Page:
Student Aid Index (Formerly Estimated Family Contribution (EFC))
The number used to determine how much need-based federal aid a student is eligible to receive.
Cost to take classes at a college or university.
A process used to verify information submitted on the FAFSA. Those selected for verification may be asked to submit copies of tax transcripts, W-2 statements or other documentation.
American College Test (ACT) is a group of tests required or recommended by most colleges as part of the admission process. The tests measure educational development in English, mathematics, reading and science reasoning. ACT scores range
Advanced Placement (AP)
A test given to high school students, usually at the end of their junior or senior year, after they have completed certain AP or Honors courses. Many colleges give advanced standing and/or credit for these tests if a student earns a score of three, four or five.
A degree granted by a college or university for a program designed to be completed in two years.
Bachelor’s Degree or Baccalaureate
A degree granted by a college or university designed to be completed in four years.
North Dakota has five community colleges: Bismarck State College, Dakota College at Bottineau, Lake Region State College, North Dakota College of Science and Williston State College. The North Dakota community colleges are associated with the North Dakota University System.
Family Educational Rights and Privacy Act of 1974. A federal law designed to protect the privacy of education records, to establish the right of students to inspect and review their education records, and to provide guidelines for the correction of inaccurate data.
Grade Point Average (GPA)
An average of all the grades a student has received on a four-point scale.
The subject of study in which the student chooses to specialize; a series of related courses, taken primarily in the junior and senior years.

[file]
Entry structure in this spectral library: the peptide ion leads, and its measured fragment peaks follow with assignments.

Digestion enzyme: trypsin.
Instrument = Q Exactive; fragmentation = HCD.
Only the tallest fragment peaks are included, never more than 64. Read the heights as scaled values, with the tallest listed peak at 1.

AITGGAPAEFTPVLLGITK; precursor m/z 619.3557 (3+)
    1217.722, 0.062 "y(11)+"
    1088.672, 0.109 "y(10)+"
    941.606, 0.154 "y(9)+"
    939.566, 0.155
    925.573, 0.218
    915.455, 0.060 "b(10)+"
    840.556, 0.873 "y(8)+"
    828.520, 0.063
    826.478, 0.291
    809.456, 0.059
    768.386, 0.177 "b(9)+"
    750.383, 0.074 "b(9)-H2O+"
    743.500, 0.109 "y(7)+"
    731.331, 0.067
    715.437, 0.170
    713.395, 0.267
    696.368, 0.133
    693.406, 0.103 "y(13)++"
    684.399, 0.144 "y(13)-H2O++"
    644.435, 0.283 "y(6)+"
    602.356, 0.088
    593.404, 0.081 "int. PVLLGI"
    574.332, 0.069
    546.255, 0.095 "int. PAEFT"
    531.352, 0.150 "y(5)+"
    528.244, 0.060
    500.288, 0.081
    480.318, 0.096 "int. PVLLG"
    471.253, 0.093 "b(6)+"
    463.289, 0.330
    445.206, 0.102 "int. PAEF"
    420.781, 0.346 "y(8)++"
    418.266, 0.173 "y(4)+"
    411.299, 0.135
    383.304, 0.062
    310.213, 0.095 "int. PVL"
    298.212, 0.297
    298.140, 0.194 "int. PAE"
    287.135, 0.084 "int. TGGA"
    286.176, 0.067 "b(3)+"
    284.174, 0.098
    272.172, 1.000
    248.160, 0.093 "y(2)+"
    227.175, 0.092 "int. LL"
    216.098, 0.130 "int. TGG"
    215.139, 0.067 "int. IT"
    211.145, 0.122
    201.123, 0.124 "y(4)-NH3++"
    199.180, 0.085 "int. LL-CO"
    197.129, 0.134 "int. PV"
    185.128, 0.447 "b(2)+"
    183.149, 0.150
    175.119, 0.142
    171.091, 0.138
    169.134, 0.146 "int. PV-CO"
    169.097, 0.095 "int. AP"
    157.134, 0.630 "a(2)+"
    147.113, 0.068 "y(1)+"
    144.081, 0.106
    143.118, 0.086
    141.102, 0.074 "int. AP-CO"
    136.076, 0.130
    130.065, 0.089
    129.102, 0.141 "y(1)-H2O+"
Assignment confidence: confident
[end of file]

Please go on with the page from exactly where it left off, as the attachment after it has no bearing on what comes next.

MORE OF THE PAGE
A subject a student chooses to have a secondary focus in during his or her undergraduate studies.
North Dakota University System (NDUS)
Includes 11 unique North Dakota campuses: two world-class research institutions, four outstanding
regional universities and five vibrant community colleges.
Room and board
Cost to live in on-campus housing and meal plan for on-campus dining facilities.
Events planned by the college to help students adjust to college life.
These institutions are funded by student tuition and private donations rather than state and federal money. North Dakota has three private colleges: Trinity Bible College, University of Mary and University of Jamestown.
In public institutions, the classification of a student as a resident or nonresident of the state in which the school is located.
Scholastic Aptitude Test (SAT) is a test of verbal and mathematical abilities given by the College Entrance Examination Board. The test is required or recommended by many colleges as part of their admission process.
The official record of high school or college courses and grades, generally required as part of the college application.
Federally recognized and tribally governed colleges offering two- and four-year degree programs.